Moving forward, we plan to address these challenges by enhancing capacity in the following areas:

  • Partner coordination support
  • Research management and support
  • Translation services
  • Data literacy, analysis and visualization
  • Seminars, workshops for peer review
  • Monitoring and evaluation

Bridging the Digital Divide: 

Digital literacy is critical and a prerequisite for effective implementation of any of the OD4D AsiaHub initiatives. This is particularly the case for the development of informatics tools and databases that offer services online such as OpenHluttaw and the OD Mekong platforms. Increasingly, however, as we expand our programming, we are finding that digital divides are still fairly wide within Asia, predominantly along urban / rural lines.  

One reason is the general gap in infrastructural development.  Access and connectivity issues persist in rural areas due to the fact that investments are usually geared towards smart city infrastructure and largely populated urban areas. Remote, isolated areas are fairly underserved and resources are often over exploited at the detriment of these communities in favour of larger scale investments that serve resource hungry urban cities. 

Another reason for the divide is digital jargon. Terminology used within the sector can also be a barrier for communities where transliterations don’t usually exist and use of English words can be ineffectual. Compounding this issue is the diversity of language spoken throughout the region - many not supported by scripts that have been digitized. Introducing the concepts of open data within this context requires alternative approaches to defining the work without losing meaning and function. 

It also must be acknowledged that the traditional constrained environments of Asia are founded upon cultural patricharcal systems which hinder openness and free thought. This perpetuates an institutional, closed culture to the detriment of equitable progress and innovation. Governments are increasing legitimizing approaches via legislation that ambiguously constrain and restrict individual freedoms through national security provisions. This has been an ongoing challenge during implementation of the indigenous data sovereignty initiative at various levels and has hindered implementation.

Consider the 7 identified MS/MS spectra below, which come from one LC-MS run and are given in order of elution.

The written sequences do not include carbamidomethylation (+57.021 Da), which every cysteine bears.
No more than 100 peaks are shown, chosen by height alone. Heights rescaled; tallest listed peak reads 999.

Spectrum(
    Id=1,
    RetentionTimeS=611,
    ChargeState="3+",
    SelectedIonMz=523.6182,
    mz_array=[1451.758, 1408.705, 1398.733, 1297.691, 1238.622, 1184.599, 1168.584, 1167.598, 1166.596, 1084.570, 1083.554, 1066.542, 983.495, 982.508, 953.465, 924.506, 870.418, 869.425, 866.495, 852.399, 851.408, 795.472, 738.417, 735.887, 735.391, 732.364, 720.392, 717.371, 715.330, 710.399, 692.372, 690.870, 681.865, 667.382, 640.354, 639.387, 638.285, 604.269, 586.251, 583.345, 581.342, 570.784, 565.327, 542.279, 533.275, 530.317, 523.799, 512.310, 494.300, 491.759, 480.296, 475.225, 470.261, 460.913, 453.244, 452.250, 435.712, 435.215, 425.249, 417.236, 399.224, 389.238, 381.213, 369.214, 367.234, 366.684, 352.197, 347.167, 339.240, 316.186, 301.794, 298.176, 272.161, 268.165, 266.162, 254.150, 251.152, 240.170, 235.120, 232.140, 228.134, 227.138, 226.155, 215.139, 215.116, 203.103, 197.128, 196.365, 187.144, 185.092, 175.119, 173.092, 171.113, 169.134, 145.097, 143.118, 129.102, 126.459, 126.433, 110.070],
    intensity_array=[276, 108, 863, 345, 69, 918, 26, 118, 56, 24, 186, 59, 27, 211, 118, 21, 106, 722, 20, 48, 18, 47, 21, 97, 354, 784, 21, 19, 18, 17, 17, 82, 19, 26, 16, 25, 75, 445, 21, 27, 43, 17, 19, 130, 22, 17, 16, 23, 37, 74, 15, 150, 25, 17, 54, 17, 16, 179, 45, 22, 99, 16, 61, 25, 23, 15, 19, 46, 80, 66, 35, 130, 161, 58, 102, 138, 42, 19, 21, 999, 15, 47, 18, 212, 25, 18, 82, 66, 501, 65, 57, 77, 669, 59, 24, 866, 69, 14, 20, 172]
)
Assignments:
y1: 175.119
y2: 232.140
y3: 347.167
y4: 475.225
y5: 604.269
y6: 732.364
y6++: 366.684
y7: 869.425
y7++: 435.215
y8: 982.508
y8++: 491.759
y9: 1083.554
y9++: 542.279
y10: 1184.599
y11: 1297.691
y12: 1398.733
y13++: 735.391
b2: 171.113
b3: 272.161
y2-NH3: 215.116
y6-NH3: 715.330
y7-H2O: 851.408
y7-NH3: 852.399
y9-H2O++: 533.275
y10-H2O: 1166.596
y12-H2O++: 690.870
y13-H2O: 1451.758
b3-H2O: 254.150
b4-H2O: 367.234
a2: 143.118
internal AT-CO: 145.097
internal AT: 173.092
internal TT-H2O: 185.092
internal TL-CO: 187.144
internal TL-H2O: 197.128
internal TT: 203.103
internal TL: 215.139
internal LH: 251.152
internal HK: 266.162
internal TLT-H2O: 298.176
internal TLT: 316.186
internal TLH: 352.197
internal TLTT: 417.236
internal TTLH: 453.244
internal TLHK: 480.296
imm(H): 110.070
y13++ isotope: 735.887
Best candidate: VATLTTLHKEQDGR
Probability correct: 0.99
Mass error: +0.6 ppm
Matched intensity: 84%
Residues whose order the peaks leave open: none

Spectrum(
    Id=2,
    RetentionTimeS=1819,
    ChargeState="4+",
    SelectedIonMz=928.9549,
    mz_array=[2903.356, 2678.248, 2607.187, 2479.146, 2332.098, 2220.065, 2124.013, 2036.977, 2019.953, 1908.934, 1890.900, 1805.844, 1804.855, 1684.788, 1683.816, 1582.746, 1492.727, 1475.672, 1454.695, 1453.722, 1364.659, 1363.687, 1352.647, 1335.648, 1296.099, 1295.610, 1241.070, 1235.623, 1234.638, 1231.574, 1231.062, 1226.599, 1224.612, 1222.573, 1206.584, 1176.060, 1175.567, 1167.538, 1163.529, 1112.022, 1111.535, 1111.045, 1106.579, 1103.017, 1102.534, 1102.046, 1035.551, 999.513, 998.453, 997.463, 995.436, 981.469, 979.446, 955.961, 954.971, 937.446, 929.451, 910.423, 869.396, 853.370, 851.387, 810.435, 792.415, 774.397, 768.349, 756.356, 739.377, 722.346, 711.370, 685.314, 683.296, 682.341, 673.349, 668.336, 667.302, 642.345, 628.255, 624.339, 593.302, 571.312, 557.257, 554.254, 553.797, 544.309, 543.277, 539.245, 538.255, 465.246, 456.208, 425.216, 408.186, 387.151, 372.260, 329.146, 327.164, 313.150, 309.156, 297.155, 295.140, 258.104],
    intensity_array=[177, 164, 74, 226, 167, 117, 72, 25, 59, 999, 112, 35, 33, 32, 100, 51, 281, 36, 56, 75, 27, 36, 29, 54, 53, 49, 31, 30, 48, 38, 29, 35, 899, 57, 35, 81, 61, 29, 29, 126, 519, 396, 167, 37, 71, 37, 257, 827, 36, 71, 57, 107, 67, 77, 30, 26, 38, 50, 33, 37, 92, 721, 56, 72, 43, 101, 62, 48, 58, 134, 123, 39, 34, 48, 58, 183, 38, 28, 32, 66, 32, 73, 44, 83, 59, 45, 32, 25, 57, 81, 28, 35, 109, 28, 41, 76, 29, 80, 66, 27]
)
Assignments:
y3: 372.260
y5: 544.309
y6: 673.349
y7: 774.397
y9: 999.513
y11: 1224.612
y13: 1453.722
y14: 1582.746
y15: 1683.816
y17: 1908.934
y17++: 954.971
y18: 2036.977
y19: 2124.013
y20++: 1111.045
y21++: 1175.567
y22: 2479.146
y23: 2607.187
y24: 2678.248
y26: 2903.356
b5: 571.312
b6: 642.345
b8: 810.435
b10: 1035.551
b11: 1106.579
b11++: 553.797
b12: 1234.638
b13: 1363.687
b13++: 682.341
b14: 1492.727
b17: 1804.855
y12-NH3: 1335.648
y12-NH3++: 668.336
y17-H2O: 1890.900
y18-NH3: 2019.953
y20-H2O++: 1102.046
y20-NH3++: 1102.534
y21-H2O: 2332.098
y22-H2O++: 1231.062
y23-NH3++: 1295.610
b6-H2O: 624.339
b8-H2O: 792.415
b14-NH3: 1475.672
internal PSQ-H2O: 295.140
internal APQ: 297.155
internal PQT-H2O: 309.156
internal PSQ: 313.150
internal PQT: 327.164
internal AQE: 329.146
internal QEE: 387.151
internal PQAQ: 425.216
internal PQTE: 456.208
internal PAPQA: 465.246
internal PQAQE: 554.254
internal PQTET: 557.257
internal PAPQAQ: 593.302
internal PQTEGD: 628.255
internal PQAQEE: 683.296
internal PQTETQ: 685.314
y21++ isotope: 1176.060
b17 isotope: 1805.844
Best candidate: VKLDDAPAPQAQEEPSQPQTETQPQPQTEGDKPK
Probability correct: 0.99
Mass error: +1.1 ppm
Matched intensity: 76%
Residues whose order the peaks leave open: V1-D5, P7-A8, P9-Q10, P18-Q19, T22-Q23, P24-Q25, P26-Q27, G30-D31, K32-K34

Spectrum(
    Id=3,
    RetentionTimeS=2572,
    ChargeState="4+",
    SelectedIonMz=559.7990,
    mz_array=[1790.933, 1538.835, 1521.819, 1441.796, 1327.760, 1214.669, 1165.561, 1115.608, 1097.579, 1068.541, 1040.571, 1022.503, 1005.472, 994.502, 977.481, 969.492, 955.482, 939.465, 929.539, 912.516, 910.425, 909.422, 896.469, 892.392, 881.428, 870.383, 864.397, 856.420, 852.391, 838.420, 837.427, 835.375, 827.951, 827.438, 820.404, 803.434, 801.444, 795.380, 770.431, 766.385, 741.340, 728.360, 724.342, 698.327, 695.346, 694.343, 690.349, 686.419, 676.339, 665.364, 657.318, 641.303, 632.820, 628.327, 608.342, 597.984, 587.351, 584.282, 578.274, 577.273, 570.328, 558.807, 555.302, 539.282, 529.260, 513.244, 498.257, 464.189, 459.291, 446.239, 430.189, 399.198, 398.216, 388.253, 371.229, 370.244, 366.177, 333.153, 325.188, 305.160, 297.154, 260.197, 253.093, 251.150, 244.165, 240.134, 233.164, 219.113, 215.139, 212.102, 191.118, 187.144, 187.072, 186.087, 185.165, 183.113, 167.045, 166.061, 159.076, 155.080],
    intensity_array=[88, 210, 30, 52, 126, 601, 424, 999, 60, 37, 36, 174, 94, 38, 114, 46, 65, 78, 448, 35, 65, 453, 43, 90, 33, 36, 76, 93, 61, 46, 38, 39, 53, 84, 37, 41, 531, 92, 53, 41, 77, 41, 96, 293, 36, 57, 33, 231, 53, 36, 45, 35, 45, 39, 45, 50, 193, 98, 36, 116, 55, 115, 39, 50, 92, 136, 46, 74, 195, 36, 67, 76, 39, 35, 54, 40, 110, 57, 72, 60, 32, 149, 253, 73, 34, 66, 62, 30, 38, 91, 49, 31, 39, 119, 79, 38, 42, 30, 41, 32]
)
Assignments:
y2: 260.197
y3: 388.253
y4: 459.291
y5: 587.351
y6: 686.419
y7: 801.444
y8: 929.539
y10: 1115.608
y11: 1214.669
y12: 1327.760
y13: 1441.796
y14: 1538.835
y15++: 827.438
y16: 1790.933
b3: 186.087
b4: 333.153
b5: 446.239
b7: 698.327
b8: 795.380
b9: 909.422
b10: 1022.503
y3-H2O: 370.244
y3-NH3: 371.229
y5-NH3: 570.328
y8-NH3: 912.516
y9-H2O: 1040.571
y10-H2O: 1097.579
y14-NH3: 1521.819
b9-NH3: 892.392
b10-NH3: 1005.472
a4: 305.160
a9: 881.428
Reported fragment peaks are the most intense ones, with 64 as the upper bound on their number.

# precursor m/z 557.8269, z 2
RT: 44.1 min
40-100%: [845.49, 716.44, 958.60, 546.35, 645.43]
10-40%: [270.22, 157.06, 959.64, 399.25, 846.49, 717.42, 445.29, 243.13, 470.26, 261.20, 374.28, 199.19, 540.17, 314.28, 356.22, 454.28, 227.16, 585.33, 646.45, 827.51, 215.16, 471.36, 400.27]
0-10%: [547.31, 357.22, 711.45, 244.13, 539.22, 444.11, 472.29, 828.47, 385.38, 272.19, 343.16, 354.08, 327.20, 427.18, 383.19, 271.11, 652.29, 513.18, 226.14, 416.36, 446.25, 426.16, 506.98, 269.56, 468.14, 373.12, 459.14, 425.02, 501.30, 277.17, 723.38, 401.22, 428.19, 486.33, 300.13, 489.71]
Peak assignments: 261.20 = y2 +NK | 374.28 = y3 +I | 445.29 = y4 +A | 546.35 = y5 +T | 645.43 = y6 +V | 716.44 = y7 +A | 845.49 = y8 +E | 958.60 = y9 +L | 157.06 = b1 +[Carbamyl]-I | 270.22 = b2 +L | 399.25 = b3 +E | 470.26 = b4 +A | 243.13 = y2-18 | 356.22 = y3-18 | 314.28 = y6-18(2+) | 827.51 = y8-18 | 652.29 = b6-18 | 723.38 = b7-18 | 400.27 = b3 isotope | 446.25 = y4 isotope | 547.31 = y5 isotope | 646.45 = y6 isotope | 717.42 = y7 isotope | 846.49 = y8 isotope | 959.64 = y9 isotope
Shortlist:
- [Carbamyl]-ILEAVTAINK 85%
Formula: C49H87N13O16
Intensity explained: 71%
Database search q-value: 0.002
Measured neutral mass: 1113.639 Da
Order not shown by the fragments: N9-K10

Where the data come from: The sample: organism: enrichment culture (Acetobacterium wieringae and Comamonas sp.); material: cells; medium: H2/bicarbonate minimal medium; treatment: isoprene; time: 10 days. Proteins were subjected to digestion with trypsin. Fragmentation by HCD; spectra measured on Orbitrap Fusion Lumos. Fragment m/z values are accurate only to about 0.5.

Women and ethnic minorities continue to be disenfranchised by digital divides and left behind when it comes to the opportunities that could be created to promote inclusiveness. The research conducted revealed systemic and persistent issues which arguably have not shifted regardless of progress made in some circumstances. This could be a generational challenge as we continue to fight for equality and rights for women and ethnic minorities. 

Building partnerships in non data/tech organisations: 

Traditional civil society working in governance and human rights as well as traditional research institutions find it not only hard to shift their approaches, the concepts of accountability using open data are foreign. This has meant that finding partners and  constituency building to strengthen the use of open data in evidence advocacy requires good case study examples of success to attain buy-in for these approaches. Yet there are few and far-between examples that exist in Asia that could significantly influence a shift yet. Perpetuation of extractive approaches to research and information collection processes reinforces the traditional programming and divests communities, particularly indigenous and ethnic people of their rights over their own development. We have seen this within global implementation of Sustainable Development Goals programming.  

This hinders buy in to build data products and services as it is important to have constituents that can absorb and use products and services.